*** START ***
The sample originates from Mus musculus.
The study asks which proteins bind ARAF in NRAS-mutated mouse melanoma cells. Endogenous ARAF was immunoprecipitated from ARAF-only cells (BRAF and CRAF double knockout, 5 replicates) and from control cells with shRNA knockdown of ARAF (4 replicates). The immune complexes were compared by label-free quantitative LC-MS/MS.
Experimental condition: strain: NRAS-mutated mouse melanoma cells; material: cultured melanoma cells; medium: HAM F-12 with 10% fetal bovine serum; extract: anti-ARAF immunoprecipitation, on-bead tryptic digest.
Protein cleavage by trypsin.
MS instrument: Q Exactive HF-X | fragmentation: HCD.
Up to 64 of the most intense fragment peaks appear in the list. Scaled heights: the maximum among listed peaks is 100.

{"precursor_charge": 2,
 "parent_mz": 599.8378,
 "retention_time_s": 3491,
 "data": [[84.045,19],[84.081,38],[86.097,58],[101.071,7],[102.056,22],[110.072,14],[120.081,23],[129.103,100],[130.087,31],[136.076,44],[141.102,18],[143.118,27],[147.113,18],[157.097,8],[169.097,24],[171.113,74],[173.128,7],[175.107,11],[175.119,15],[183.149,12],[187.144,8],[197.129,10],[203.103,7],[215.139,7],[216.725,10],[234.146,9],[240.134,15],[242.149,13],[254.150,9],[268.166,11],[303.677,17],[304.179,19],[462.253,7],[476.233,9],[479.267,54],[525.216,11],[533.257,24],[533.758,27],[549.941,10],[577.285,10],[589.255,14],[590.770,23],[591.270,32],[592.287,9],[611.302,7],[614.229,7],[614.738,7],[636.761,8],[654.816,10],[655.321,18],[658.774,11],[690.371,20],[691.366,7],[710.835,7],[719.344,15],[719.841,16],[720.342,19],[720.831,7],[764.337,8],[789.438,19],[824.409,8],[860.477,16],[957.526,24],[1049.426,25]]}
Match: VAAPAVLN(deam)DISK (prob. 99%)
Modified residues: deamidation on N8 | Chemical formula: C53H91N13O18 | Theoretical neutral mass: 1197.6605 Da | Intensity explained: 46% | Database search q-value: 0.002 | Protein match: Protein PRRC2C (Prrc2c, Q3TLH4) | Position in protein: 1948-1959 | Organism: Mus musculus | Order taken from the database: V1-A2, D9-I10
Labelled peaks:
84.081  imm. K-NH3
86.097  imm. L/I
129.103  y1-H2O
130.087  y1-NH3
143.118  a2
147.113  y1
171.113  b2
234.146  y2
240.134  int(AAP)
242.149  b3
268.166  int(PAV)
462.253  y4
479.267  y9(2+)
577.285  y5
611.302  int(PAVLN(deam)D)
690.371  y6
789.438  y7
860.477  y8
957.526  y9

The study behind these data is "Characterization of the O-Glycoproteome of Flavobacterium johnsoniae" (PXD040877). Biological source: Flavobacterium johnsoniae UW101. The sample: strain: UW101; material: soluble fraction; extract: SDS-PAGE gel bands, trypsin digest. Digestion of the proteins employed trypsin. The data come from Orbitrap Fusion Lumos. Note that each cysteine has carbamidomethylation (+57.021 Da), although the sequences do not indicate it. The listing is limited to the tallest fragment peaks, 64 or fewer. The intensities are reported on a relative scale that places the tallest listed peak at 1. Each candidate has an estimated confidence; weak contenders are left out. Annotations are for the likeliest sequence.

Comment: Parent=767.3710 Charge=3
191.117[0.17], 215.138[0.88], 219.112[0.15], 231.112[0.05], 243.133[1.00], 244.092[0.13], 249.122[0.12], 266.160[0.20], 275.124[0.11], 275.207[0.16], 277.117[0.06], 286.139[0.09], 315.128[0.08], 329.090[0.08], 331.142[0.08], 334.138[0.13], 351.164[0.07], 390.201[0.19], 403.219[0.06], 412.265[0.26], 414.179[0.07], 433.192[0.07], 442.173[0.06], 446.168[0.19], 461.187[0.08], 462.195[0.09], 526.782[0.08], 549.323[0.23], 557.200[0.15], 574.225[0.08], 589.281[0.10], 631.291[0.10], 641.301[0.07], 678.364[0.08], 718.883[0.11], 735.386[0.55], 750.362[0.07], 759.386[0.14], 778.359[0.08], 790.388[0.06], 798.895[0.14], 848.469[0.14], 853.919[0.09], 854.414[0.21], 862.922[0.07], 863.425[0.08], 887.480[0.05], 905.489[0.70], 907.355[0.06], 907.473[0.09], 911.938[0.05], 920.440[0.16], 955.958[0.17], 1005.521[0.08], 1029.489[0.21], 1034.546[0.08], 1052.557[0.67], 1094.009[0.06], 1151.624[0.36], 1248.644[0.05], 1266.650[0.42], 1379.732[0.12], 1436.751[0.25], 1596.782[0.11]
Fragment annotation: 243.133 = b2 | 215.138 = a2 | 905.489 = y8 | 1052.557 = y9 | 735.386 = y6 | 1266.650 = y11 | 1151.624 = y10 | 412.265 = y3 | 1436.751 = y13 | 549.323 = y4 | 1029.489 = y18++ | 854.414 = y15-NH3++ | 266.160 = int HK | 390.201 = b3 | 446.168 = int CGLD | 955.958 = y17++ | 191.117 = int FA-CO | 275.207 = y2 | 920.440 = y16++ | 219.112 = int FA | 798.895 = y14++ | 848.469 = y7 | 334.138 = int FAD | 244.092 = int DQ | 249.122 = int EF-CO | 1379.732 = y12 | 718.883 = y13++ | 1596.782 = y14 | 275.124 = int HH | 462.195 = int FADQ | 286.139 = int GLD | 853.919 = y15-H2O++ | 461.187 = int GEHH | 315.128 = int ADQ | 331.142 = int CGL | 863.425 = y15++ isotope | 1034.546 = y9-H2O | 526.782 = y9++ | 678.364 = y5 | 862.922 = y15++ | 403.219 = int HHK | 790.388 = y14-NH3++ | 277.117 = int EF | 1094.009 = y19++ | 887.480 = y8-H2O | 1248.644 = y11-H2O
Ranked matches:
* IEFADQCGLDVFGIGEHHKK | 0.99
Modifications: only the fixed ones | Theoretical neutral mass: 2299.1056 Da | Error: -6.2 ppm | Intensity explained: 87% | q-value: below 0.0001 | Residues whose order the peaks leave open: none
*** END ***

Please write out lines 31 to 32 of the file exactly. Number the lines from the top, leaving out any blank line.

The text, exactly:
860.477  y8
957.526  y9